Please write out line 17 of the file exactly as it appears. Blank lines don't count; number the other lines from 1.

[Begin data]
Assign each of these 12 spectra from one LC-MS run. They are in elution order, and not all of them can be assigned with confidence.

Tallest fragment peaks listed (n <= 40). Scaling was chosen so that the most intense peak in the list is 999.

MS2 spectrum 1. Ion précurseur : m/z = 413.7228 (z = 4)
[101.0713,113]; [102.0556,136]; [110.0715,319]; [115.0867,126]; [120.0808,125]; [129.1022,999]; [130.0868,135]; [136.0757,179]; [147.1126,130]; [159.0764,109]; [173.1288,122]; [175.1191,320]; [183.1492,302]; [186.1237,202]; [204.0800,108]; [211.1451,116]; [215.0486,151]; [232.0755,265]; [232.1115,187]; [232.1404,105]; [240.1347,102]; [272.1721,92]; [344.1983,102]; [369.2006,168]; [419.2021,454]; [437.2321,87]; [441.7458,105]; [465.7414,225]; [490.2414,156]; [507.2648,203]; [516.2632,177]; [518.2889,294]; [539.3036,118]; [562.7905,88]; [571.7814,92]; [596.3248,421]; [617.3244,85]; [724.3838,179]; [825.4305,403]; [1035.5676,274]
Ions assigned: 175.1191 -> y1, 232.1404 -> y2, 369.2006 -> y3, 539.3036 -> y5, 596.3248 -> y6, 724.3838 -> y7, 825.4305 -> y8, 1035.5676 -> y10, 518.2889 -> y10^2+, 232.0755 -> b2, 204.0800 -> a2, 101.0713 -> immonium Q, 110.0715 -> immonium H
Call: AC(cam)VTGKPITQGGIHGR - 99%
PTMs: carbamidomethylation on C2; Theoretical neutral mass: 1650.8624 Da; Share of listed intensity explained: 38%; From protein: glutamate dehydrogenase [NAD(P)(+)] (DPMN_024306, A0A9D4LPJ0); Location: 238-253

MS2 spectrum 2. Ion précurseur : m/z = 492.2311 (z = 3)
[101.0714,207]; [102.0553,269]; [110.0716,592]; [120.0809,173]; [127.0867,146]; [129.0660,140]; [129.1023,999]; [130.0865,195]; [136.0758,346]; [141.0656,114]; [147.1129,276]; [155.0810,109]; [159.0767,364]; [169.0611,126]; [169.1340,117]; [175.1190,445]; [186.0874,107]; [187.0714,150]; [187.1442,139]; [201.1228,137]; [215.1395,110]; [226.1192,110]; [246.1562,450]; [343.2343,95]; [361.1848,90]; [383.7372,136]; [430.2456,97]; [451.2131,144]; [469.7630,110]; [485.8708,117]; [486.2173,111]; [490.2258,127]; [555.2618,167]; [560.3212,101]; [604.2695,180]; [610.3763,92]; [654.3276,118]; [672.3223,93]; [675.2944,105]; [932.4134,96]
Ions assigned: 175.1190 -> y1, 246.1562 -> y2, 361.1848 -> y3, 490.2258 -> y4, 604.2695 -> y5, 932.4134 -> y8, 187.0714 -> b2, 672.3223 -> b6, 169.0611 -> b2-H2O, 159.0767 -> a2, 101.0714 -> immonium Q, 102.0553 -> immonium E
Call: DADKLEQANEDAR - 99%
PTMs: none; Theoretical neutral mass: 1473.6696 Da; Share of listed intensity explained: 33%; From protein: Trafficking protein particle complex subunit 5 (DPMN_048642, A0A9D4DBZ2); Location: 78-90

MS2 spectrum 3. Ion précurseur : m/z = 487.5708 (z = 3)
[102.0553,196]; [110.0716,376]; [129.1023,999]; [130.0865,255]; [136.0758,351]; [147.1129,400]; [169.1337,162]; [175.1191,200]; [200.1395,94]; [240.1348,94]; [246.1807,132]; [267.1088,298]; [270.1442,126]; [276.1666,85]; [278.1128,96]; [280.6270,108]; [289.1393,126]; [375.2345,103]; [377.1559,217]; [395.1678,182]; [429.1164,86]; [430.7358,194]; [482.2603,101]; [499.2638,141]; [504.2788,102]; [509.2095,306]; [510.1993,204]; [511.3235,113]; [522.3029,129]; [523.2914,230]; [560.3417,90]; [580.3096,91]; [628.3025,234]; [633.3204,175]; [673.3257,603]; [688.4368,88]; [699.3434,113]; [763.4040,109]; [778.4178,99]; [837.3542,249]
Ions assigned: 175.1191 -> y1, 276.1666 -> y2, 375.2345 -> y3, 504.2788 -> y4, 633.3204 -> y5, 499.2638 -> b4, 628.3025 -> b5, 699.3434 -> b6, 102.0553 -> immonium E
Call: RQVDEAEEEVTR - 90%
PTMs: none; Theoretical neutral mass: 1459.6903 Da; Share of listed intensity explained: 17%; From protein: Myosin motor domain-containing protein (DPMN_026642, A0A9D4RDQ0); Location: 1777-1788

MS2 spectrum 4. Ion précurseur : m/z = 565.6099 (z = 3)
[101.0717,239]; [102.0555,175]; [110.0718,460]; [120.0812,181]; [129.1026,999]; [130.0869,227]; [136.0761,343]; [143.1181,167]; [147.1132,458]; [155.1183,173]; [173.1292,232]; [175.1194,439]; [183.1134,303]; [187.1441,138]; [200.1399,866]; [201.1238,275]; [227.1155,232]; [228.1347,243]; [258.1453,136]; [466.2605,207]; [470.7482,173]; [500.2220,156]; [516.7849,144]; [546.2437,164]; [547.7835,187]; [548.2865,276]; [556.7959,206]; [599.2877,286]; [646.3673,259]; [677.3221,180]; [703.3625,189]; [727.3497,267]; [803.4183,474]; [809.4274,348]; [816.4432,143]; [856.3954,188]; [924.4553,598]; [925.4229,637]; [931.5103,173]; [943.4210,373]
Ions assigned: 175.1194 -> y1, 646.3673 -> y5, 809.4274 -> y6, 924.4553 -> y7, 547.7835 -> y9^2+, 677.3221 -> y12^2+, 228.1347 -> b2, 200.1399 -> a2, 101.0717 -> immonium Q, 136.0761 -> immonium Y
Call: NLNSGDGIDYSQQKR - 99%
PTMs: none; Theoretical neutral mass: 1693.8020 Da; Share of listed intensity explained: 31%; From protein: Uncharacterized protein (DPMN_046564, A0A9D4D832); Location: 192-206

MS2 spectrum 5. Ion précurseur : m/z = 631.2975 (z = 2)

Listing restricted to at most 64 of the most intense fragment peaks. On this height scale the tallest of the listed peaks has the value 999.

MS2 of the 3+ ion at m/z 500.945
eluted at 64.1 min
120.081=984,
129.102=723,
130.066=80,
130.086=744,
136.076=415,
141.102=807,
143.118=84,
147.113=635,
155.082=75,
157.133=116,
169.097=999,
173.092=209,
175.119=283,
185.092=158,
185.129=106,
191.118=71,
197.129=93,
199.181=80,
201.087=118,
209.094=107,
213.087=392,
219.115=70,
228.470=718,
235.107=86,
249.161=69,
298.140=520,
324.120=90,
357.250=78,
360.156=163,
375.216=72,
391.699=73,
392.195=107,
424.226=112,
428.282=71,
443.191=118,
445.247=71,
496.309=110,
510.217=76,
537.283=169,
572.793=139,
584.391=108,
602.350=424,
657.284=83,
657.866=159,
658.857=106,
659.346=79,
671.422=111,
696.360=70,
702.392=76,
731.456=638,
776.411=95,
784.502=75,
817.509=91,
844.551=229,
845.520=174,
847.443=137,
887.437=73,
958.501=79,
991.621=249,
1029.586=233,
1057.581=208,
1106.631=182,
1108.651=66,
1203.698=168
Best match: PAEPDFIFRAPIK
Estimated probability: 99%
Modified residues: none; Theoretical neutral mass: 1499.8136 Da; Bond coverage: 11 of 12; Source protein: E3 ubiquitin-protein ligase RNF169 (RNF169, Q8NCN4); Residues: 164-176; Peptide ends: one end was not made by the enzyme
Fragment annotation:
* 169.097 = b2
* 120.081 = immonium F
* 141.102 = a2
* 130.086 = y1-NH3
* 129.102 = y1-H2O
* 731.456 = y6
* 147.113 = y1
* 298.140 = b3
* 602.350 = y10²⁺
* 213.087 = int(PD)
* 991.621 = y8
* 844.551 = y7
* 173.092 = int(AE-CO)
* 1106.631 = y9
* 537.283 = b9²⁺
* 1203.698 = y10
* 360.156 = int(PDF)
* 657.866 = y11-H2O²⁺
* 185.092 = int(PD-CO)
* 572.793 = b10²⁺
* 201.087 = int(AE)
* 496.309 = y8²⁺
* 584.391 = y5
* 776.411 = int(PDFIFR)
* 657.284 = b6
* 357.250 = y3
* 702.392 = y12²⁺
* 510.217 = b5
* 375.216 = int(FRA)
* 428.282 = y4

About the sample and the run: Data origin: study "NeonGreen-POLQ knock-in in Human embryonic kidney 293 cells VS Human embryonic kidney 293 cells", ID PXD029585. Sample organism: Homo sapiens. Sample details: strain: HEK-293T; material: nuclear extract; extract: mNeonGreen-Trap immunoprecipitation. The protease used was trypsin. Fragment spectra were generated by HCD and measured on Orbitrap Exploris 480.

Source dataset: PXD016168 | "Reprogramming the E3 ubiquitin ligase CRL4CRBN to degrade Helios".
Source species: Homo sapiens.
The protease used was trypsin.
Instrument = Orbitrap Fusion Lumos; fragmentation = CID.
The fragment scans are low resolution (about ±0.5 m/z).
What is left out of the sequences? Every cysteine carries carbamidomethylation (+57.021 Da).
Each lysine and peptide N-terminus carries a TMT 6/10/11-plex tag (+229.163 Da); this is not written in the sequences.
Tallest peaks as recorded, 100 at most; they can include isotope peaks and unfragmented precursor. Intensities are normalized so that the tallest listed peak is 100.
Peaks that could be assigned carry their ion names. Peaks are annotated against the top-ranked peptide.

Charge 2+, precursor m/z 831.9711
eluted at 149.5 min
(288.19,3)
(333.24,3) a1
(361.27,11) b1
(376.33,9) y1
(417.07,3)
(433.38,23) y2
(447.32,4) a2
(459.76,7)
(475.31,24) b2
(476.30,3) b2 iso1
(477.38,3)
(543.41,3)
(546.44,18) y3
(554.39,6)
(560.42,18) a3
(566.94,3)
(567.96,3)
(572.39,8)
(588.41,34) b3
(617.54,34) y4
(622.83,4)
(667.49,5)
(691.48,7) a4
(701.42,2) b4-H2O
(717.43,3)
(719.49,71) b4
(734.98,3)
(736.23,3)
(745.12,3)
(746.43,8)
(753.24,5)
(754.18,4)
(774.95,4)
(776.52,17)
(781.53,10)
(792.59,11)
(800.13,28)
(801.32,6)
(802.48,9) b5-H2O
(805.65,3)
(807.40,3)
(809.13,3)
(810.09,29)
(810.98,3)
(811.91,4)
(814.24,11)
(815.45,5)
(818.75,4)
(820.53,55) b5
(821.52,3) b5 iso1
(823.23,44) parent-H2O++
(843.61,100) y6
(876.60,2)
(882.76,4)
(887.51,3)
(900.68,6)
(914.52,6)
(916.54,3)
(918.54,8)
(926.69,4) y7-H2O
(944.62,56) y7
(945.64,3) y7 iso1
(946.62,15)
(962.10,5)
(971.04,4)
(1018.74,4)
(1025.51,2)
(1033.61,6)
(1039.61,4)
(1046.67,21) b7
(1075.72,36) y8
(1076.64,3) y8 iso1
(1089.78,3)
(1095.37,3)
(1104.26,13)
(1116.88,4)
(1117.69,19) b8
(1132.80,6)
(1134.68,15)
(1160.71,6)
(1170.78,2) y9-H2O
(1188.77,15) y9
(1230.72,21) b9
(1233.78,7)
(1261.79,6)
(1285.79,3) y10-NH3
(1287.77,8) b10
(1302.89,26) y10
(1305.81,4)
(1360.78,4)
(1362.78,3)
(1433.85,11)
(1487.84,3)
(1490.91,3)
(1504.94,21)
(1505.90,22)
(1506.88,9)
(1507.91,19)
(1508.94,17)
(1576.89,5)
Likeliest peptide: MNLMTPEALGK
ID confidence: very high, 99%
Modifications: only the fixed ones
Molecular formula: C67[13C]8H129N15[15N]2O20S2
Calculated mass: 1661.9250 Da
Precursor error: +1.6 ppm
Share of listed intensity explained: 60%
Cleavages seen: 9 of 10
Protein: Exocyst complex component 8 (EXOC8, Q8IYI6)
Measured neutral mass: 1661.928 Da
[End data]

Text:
PTMs: none; Theoretical neutral mass: 1459.6903 Da; Share of listed intensity explained: 17%; From protein: Myosin motor domain-containing protein (DPMN_026642, A0A9D4RDQ0); Location: 1777-1788